To celebrate the incoming HEROES issue of Life After Football magazine, we’re taking a look at the heroes of past and present and, with so many to choose from, not all of them can be the stereotypical good guy role models that you might envision. For this man more than most, the term ‘anti-hero’ fits perfectly…
Not only is this Buenos Aires born legend one of the most naturally gifted players to ever have a ball at his feet, but he is also a symbol and an icon for the country he so proudly represented, and perhaps even more so for his adopted second home of Naples. 30 years ago, he rose from being the undisputed best player in the world to becoming a God of the city – helping Napoli to win their first Serie A title in their entire history. The city, repressed not just in football terms by northern Italy, but socially and economically, too, had a saviour. A leader. A hero.
He was immortal in Naples and still is to this very day. In Argentina, too, performances such as those he displayed to win them the 1986 World Cup, with extravagance and controversy along the way, he is an icon. Their greatest footballer ever, even Messi has said so. But the story of Diego’s career is as much about the trophies he won and the goals he scored, as it is about the goal he scored with his hand and the cocaine-fueled lifestyle. That’s why he is the perfect anti-hero.
A Tony Montana figure around the time the world first said ‘hello’ to Scarface’s little friend. A breaker of rules but a maker of history. What Maradona achieved on the pitch was one thing and the consequences of those achievements was another. His assists, his goals and his performances didn’t just win points or win matches, they won victories for his people. Back in Naples his figure, admittedly slimmer than it is now, has been painted all over the city. All of his most famous poses that helped to build the cult of personality with which Maradona reigns over football, are sketched on backstreets and alleyways in the scenic city.
When Maradona famously cheated the referee and the entire English nation by scoring with his hand in 1986, a few people scoffed when he referred to the act as ‘The Hand of God.’ This divine right complex, like Kanye West in a soccer jersey, split his populairty between those who believe being humble should go hand in hand with talent – and those who love the entertainment value of El Pueblo. It was the same case two World Cups later in the USA, with an array of glittering moments and controversies occurring in this eight-year spell; titles with Napoli and bans from football altogether for drug use being just a couple of them.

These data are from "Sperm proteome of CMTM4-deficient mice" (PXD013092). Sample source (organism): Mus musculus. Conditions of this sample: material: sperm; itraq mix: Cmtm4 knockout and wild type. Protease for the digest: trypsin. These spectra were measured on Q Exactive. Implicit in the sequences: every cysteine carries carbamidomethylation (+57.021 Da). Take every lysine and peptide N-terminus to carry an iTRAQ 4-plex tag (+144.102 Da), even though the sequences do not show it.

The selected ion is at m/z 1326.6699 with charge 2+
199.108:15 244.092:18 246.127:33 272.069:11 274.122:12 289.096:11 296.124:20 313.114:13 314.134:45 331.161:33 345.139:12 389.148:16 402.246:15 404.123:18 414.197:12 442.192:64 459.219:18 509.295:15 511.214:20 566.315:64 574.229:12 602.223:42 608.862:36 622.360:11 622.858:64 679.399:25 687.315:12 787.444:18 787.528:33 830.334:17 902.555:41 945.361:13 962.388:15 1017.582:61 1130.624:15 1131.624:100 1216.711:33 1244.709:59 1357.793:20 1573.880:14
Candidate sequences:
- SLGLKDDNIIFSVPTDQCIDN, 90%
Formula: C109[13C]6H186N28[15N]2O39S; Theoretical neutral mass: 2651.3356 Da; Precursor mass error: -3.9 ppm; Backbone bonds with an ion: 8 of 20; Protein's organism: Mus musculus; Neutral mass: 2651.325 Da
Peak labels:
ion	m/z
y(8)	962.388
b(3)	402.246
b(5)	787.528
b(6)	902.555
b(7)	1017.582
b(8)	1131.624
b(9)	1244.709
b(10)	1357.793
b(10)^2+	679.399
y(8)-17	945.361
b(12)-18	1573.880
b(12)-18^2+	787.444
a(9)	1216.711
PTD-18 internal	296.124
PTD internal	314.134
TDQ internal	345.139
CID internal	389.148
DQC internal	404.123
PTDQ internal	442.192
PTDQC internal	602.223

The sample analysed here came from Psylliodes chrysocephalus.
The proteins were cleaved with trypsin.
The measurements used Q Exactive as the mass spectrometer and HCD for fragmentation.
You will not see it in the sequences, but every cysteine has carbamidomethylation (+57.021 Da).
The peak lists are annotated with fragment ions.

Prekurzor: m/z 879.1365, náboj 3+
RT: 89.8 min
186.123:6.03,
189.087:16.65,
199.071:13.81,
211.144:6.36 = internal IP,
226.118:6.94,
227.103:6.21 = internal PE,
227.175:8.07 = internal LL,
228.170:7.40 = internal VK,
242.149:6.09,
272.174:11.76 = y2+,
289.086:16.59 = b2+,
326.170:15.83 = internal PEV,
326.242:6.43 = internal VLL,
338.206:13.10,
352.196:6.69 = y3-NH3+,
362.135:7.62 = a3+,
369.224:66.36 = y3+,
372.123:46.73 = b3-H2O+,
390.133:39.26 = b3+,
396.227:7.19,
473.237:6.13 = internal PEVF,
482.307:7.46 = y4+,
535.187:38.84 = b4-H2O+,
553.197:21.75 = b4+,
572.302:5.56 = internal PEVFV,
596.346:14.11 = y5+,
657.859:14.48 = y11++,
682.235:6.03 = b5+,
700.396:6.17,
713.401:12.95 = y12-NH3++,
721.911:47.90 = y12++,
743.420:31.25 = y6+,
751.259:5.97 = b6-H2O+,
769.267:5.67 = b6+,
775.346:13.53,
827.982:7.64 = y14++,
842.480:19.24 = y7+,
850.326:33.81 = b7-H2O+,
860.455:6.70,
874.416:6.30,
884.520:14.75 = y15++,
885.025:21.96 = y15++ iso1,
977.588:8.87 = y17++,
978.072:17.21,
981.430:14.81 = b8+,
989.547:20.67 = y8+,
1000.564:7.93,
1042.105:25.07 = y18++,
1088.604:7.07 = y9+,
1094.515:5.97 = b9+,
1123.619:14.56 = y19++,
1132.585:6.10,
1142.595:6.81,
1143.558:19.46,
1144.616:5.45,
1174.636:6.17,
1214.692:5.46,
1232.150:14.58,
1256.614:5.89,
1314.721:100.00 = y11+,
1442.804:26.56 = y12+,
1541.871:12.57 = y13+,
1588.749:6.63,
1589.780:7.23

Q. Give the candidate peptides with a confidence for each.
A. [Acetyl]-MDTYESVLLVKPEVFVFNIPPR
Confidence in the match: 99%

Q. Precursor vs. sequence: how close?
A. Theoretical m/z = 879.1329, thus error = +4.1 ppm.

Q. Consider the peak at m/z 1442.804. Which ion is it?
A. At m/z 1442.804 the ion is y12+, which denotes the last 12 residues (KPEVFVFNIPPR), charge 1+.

By 1994, an ageing Maradona captained Argentina to the finals amidst criticism of his fitness, his weight – and his professionalism. But, as he played a neat one-two on the edge of the box against Greece and lashed a left-footed strike into the net, his ability was never questioned. Wheeling away in scenes of joy, scenes of redemption, Maradona runs over to the corner flag where TV cameras watch him approach. His delight evident, but in hindsight, borderline hysterical. His eyes bulging and mouth wide open as he passes the camera at speed – yet it feels like slow motion. Slow motion as once again, the earth watches the most gifted footballer who has ever walked, dribbled and danced upon it, fade into the darkness of anti-heroics once more. His bulging eyes didn’t lie – he was on drugs, again.
It was the last the world saw of Diego on the international stage as he left the game disgraced yet, somehow still loved. Like Zidane years later, departing the game after planting a headbutt on an opponent, this last dramatic chapter (of his playing career, at least) was not a tragedy – it was fitting. Maradona is no role model, but he is a reminder of how human we all are, no matter how perfect his footballing ability was. For all his wrongdoings, his cheating, his drug abuse, his on-pitch brawling, he is still the hero that many people need. He is the hero that Naples will always love, celebrate and even worship. He is the footballing hero that Argentina will always hail.
To football and to football culture, he is the perfect anti-hero.
Photography La Peet
Styling Dieudonnee Bouwman
Makeup & hair Michela de Simone for Philip B & Mac Cosmetics